On Saturday, April 22, Niles Discovery Church will be staffing a table at the City of Fremont’s Earth Day Fair. Our table will be encouraging people to participate in the People’s Climate Movement event in Oakland on Saturday, April 29.
Why is a church staffing a table for a climate change event?
The short answer is: climate change is a moral issue.
If you’re interested, I’ll expand on that answer.
All major religious traditions proclaim that we have a responsibility to care for our neighbors. When a neighbor is thirsty, we have a moral obligation to see that they have water to drink. When a neighbor is hungry, we have a moral obligation to see that they have food to eat. And we have a moral obligation to work to bring peace to the earth.
When we carbon out of the group (in the form of coal, natural gas, and oil) and burn it, that carbon is pumped into the atmosphere, mostly in the form of carbon dioxide (CO2). When we do this, we are changing the chemistry of the air. Increased levels of CO2, along with other gases connected with the extraction and burning of fossil fuels (gases like methane), cause the atmosphere to lose its ability to radiate the heat it collects from the sun off into space, so the atmosphere becomes more like a greenhouse, collecting more of that heat. Some of that heat stays in the atmosphere and some of it goes into the oceans.
Warmer air is causing glaciers (the glaciers that feed the mighty rivers of the earth) to shrink and even to disappear. Imagine what would happen if the Ganges River or the Yangtze or the Amazon stopped flowing for weeks each year. What would happen to the people who rely in those rivers for water? What would happen to the farmers who rely on those rivers for irrigation?
Warmer air holds more moisture, so there is more evaporation. What goes up must come down, so (generally speaking) dry areas of the earth are becoming drier, and areas that get a lot of rain fall are getting wetter. The warmer oceans contribute to the strength of storms, with tropical storms getting stronger. We have seen the devastation that stronger and stronger tropical storms bring: homelessness, hunger, thirst, illness. These are all moral issues.
Water expands when it gets warm, so the warmer oceans are literally bigger as a direct result of our burning of fossil fuels. The warming of the air is also causing the melting of ice sheets, which in turn causes sea levels to rise. People from small Pacific Island nations are planning for where they will move to when their islands are no longer habitable. They will be climate refugees.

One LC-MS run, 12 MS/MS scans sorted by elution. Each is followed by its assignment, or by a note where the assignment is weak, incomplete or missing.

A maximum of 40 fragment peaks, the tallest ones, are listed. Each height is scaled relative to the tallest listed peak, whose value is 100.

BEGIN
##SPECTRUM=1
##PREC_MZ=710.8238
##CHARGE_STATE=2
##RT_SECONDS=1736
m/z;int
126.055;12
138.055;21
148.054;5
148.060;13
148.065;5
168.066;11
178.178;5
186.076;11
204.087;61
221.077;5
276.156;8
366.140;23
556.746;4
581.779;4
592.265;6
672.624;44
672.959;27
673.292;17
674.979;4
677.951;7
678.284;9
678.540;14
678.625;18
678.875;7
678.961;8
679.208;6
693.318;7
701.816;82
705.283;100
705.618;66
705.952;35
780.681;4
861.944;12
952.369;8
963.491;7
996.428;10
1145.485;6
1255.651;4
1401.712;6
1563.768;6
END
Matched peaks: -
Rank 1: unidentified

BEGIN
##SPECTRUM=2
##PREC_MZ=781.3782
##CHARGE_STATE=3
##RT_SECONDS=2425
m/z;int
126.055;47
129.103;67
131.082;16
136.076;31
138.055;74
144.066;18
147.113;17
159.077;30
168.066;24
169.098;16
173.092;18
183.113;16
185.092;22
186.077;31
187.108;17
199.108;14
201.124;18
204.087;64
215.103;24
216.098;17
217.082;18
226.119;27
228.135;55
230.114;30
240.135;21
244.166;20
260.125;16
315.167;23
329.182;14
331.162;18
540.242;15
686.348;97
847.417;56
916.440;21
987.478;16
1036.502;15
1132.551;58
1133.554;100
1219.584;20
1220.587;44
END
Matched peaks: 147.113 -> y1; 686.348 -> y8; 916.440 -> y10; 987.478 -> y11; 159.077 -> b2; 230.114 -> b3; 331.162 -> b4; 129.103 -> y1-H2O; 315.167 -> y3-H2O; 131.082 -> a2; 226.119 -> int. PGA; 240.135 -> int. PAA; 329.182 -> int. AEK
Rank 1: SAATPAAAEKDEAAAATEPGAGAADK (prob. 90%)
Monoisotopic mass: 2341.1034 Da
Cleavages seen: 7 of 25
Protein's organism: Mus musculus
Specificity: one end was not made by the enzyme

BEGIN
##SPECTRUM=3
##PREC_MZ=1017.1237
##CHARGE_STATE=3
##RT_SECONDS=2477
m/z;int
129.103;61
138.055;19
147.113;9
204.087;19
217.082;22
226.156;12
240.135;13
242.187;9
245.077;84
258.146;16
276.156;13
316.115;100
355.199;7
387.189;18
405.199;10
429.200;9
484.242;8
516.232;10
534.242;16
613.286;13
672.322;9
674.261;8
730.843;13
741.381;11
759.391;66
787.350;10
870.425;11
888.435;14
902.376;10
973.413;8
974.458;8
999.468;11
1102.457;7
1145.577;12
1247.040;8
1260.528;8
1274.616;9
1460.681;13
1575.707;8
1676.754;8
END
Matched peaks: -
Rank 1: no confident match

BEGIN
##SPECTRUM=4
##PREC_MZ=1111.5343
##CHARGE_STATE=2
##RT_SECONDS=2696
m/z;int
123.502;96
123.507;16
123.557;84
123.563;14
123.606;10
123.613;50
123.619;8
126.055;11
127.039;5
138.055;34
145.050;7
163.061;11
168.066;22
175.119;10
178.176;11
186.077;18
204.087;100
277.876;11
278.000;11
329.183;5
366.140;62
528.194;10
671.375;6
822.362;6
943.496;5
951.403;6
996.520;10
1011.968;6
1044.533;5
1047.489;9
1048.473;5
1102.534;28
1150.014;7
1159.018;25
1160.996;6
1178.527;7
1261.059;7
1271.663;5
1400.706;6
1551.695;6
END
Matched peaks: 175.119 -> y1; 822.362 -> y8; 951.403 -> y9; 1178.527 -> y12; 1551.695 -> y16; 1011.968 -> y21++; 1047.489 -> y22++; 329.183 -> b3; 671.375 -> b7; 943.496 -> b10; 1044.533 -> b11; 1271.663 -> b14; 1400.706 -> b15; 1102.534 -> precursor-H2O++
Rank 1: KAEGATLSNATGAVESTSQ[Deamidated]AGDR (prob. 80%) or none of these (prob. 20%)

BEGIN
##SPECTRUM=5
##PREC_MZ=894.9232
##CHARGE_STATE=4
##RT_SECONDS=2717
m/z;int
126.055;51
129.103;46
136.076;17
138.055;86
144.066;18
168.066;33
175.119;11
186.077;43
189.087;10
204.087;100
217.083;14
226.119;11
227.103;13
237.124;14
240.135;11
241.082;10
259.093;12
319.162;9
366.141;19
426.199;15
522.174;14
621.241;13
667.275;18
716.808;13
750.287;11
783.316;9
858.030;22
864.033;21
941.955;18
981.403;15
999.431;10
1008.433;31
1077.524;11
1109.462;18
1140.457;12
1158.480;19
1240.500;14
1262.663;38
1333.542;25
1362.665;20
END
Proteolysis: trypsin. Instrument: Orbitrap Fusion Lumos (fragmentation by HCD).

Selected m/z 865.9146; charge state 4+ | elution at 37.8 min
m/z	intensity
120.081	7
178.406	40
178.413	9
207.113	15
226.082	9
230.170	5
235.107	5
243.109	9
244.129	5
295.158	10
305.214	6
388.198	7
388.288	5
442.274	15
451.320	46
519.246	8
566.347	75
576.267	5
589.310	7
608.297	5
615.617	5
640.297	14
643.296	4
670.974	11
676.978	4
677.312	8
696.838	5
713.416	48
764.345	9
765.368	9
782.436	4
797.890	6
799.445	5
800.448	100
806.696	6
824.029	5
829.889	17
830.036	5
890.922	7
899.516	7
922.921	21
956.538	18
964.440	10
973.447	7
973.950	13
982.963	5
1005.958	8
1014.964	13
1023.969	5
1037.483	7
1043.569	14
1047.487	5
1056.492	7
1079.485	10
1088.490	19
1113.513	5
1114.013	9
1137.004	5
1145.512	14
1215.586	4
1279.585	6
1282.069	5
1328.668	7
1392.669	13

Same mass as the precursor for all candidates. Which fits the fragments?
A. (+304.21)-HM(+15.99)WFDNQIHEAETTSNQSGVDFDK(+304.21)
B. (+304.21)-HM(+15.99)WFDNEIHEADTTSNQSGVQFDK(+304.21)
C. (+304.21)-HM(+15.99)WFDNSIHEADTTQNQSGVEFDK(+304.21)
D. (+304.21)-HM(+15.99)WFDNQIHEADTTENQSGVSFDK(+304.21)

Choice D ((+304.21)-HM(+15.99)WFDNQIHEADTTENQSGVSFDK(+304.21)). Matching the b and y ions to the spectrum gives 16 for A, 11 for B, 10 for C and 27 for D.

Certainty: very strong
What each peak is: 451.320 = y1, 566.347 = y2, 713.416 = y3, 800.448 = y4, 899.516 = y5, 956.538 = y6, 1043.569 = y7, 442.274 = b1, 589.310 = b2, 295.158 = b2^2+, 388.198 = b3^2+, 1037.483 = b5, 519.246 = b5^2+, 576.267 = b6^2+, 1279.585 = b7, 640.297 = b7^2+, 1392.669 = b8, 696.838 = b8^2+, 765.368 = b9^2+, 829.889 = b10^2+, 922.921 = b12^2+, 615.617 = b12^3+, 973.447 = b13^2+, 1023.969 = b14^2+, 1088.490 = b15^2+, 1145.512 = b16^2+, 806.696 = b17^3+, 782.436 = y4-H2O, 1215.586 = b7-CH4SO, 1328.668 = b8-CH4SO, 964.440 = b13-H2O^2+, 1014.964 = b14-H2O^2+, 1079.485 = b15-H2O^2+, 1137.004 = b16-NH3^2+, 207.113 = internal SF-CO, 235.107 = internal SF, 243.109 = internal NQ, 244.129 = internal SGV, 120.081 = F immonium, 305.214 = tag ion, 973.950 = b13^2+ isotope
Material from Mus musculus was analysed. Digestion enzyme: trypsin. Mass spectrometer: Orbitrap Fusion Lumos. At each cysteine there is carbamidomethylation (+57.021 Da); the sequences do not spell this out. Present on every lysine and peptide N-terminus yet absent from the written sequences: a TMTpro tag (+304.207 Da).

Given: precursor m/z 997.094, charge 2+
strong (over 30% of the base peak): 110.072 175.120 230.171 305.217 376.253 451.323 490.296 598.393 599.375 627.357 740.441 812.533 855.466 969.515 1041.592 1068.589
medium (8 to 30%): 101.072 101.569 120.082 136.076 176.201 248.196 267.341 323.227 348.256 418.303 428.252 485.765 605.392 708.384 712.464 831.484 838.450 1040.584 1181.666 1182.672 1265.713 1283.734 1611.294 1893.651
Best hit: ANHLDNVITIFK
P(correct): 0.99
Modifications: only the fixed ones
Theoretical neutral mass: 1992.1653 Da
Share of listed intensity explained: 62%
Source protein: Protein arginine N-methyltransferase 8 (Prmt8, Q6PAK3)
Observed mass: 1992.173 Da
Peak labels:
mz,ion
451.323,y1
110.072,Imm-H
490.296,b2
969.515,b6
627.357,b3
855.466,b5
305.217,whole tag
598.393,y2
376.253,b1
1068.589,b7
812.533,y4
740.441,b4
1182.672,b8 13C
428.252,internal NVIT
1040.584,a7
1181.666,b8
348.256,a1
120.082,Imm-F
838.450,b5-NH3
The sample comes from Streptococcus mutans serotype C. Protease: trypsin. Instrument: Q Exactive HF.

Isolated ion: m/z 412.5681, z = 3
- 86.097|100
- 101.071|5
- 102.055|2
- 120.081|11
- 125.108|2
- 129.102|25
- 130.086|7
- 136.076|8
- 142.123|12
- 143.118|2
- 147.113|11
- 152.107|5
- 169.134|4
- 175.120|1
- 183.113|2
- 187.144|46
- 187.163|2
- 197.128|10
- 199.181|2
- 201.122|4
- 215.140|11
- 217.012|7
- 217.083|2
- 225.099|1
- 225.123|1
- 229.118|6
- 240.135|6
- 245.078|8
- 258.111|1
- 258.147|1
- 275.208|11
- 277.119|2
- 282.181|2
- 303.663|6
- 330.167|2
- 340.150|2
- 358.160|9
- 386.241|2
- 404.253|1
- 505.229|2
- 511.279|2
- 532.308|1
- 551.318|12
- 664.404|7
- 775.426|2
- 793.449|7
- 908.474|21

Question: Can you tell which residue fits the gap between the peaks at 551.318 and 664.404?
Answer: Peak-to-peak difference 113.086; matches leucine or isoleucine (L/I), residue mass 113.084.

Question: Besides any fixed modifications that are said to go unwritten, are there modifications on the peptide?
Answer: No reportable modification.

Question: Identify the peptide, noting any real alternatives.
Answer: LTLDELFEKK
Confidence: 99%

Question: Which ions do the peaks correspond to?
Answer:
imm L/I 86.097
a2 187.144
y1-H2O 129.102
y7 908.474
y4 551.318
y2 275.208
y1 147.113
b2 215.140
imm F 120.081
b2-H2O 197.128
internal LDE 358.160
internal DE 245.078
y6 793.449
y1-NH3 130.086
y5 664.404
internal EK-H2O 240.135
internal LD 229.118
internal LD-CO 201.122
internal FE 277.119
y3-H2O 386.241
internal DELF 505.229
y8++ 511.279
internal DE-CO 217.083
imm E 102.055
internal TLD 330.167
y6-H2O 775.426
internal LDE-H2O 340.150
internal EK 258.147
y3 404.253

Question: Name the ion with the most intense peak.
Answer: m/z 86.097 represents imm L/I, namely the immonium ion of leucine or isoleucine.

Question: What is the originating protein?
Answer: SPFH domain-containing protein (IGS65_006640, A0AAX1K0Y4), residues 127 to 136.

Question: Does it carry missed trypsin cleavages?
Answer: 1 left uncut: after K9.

People will follow the water and the food. It is not just Island Nations who will be among climate refugees. If food and water get scarce enough, there is even the possibility of war. This is why the U.S. military calls climate change a national defense issue. It is also why climate change is a moral issue.
Beyond these most basic concerns – for water, food, shelter, a safe place to live – there are theological issues that make this climate change a moral issue. The most basic of these is the proclamation that “the earth is the Lord’s.” Catholic, Protestant, Evangelical and Orthodox Christians unite around this core proclamation. We recognize that unity around this foundational awareness, that the earth is the Lord’s, is important, consequential, and faithful. The same recognition brings together Jews, Muslims, Buddhists, Hindus, Jains, Native Americans and so many more.
If the earth is the Lord’s, then all creation is a holy and precious gift from God, to be reverenced by humanity. The theme of loving creation runs throughout Christian scripture, and the Christian claim that God is revealed in Jesus reminds us that God is present in creation, in and on the earth, that God is with us. In other words, the world is not only holy – it is also not ours, much as we would like it to be. It is God’s. Our stewardship of the earth is a moral issue.
Climate change impacts the poor, especially the poor in the developing world, more than the rich. This is not simply because the rich often make economic decisions that don’t take the poor into account. but because the poor have fewer financial resources to help them adapt to climate change. They cannot move, protect their houses, or switch jobs as easily as the rich can.
It is immoral to exclude anyone from the benefits of the earth’s goods. And in decisions regarding the environment and the use of the earth’s common resources, we are called to appreciate of needs and dignity of the poor. Jesus said that the nations will be judged on how we treat the poor. This includes how our decisions on climate change affect them.
Finally, our consumption and greed are demanding a fossil fuel based economy. But in the Christian worldview, there is no room for selfishness or indifference. We cannot care for creation if our hearts lack compassion for our fellow human beings.
Rev. Jeffrey Spencer
Niles Discovery Church
9 April 2017
We have created a number of flyers for our table, flyers that we want to make available electronically. So we’re posting them here: